As with most of these secret organisations — the Catholic church comes to mind — modernisation is taking its toll as Woolies struggles to appeal to a broader base. There was a recent outcry on Twitter when @Phume22, who appears to be one of the elders of the sect, lamented the intrusion of the unclean masses in a tweet: "These new Woolies shoppers are annoying … Initially, Woolworths was a high-end food retailer."

Another user who, like the better class of mononymous Brazilian soccer player, goes simply by the name "@Eusebius", appeared to mock the Woolworths cultists when he tweeted: "Bad news, middle-class fam ha! I just spoke to Cogta [the department of co-operative governance & traditional affairs] … the cooked food, like Woolies chicken, you have been buying should NOT be sold by these outlets :-)."

There was an immediate, violent reaction to this tweet, apparently based on the fact that the trigger word "ha" was used.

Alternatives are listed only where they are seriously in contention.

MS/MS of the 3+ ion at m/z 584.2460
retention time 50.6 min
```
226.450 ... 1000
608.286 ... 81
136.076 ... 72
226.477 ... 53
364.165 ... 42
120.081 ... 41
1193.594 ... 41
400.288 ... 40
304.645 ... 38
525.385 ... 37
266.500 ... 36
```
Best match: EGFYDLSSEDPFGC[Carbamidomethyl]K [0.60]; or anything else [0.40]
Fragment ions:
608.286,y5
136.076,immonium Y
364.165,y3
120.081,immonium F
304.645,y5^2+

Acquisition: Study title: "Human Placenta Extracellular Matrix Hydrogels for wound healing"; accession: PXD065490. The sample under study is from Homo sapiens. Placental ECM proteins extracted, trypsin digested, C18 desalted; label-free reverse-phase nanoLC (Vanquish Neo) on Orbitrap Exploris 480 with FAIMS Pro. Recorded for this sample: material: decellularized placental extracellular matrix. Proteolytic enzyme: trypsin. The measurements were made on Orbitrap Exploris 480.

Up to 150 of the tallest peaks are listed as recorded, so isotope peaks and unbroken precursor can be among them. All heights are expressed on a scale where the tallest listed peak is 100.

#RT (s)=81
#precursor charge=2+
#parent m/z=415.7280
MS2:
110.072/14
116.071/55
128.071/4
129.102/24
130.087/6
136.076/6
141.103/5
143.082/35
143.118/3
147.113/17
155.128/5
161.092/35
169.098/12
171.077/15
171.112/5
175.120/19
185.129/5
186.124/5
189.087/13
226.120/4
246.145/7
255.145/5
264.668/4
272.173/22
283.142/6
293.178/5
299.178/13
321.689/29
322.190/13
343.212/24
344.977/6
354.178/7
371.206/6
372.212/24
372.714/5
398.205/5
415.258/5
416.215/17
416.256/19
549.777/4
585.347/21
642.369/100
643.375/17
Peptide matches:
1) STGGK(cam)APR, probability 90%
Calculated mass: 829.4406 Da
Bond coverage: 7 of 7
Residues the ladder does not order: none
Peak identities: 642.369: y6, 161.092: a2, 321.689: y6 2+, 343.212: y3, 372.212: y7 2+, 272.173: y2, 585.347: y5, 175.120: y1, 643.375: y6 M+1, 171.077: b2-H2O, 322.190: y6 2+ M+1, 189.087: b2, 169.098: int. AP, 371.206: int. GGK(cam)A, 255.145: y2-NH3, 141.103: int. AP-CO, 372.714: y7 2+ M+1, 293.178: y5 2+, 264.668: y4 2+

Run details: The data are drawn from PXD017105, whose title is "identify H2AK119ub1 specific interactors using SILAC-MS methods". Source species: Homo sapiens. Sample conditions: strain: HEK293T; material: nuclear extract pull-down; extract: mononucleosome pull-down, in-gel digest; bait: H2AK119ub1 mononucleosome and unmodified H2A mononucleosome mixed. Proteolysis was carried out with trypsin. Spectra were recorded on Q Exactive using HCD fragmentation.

Dean Macpherson, the DA’s spokesperson for trade and idiocy, and proud 2020 holder of the coveted DA "Staunch Defender of the Poor When it Suits Us" award, tweeted: "Sad to see someone celebrating some type of victory against the middle class at the expense of chicken farmers and workers."

His fellow DA MP — the always restrained Ghaleb Cachalia — called it "sickening triumphalism".

Noted lawyer Richard Spoor (who actually is a defender of the poor, unlike the rest of the cast in this carnival of fools) formally requested that @Eusebius "try not to be such a c**t", which another user helpfully translated into Afrikaans as "Hy is ’n p**s".

If a simple "ha", exacerbated by the slap in the smiley face that is a grinning emoji, can create such anger, you can imagine the vitriol that greeted the fact of the actual chicken banning.